Student debts out of control

This is an Australian story (for those who followed the link, believing otherwise).

Graduates from private colleges and universities are costing taxpayers more than those from public universities, and new ministers of religion present one of the greatest burdens.

The architect of HECS, Bruce Chapman, has calculated that the taxpayer subsidy to privately educated graduates who deferred payment on their courses is 18 to 28 per cent on average. It is less than 5 per cent for public university graduates paying off HECS debts.

I had a conversation along these lines a while ago, with a colleague here. His argument was that HECS was fine for Australia, because we have so few people/students. And because our education costs are low (similarly with regard to health care). In the US the system would just cost way too much money, and provide way too much of an incentive for too many students to take degrees with too little payoff (private and social) at the end.

Seems that Dave’s argument is being proved by the very country I had used to support mine.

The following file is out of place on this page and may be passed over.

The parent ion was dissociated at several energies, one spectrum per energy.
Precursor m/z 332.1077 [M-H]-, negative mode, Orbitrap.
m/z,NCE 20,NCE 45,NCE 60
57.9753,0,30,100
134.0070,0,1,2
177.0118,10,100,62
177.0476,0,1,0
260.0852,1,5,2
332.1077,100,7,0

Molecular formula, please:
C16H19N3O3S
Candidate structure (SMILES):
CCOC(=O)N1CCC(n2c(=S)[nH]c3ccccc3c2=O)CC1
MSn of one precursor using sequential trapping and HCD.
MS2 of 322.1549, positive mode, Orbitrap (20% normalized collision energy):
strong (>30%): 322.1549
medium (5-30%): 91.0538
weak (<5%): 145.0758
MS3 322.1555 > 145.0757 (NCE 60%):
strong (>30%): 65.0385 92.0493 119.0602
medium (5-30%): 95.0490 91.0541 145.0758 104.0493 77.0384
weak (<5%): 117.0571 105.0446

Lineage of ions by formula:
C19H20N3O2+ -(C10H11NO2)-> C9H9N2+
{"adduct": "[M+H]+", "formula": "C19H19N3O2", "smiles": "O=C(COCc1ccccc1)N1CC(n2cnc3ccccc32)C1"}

HECS allows students to wait until they have reached an annual income of nearly $40,000 before paying off their degrees. Past and present university students owe $14 billion in HECS debt, which is underwritten by the Commonwealth government.

Professor Chapman gauged that because education loans were interest-free, the taxpayer was effectively subsidising the students, and those privately educated students who paid a premium for their courses were costing more in foregone interest than their public peers.

“There was never going to be a worry with the HECS system because the debts weren’t big enough and the prices weren’t high enough,” Professor Chapman said. “But once HECS went into the private sector, some of those debts are $80,000 and the interest rates start to matter very much.”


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